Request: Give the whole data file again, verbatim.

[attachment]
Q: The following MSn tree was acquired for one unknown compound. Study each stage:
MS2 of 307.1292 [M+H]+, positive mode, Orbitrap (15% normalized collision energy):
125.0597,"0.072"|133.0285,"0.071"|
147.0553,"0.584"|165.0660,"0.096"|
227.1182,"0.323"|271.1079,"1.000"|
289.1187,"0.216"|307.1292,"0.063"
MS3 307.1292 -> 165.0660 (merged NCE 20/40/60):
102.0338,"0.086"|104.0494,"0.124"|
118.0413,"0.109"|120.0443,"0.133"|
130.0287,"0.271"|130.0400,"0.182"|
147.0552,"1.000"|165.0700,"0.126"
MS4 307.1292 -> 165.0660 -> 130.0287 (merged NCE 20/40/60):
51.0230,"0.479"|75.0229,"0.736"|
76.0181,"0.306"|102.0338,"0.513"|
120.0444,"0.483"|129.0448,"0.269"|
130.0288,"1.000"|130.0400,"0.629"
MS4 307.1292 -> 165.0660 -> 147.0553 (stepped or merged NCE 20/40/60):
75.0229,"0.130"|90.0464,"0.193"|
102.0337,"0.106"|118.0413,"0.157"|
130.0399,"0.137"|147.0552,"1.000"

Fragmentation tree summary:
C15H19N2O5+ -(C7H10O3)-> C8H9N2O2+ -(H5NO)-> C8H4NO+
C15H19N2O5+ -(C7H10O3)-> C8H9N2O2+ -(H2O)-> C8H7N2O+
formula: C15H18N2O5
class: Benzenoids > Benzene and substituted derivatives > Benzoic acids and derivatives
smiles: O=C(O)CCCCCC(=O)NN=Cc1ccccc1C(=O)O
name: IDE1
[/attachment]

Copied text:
Q: The following MSn tree was acquired for one unknown compound. Study each stage:
MS2 of 307.1292 [M+H]+, positive mode, Orbitrap (15% normalized collision energy):
125.0597,"0.072"|133.0285,"0.071"|
147.0553,"0.584"|165.0660,"0.096"|
227.1182,"0.323"|271.1079,"1.000"|
289.1187,"0.216"|307.1292,"0.063"
MS3 307.1292 -> 165.0660 (merged NCE 20/40/60):
102.0338,"0.086"|104.0494,"0.124"|
118.0413,"0.109"|120.0443,"0.133"|
130.0287,"0.271"|130.0400,"0.182"|
147.0552,"1.000"|165.0700,"0.126"
MS4 307.1292 -> 165.0660 -> 130.0287 (merged NCE 20/40/60):
51.0230,"0.479"|75.0229,"0.736"|
76.0181,"0.306"|102.0338,"0.513"|
120.0444,"0.483"|129.0448,"0.269"|
130.0288,"1.000"|130.0400,"0.629"
MS4 307.1292 -> 165.0660 -> 147.0553 (stepped or merged NCE 20/40/60):
75.0229,"0.130"|90.0464,"0.193"|
102.0337,"0.106"|118.0413,"0.157"|
130.0399,"0.137"|147.0552,"1.000"

Fragmentation tree summary:
C15H19N2O5+ -(C7H10O3)-> C8H9N2O2+ -(H5NO)-> C8H4NO+
C15H19N2O5+ -(C7H10O3)-> C8H9N2O2+ -(H2O)-> C8H7N2O+
formula: C15H18N2O5
class: Benzenoids > Benzene and substituted derivatives > Benzoic acids and derivatives
smiles: O=C(O)CCCCCC(=O)NN=Cc1ccccc1C(=O)O
name: IDE1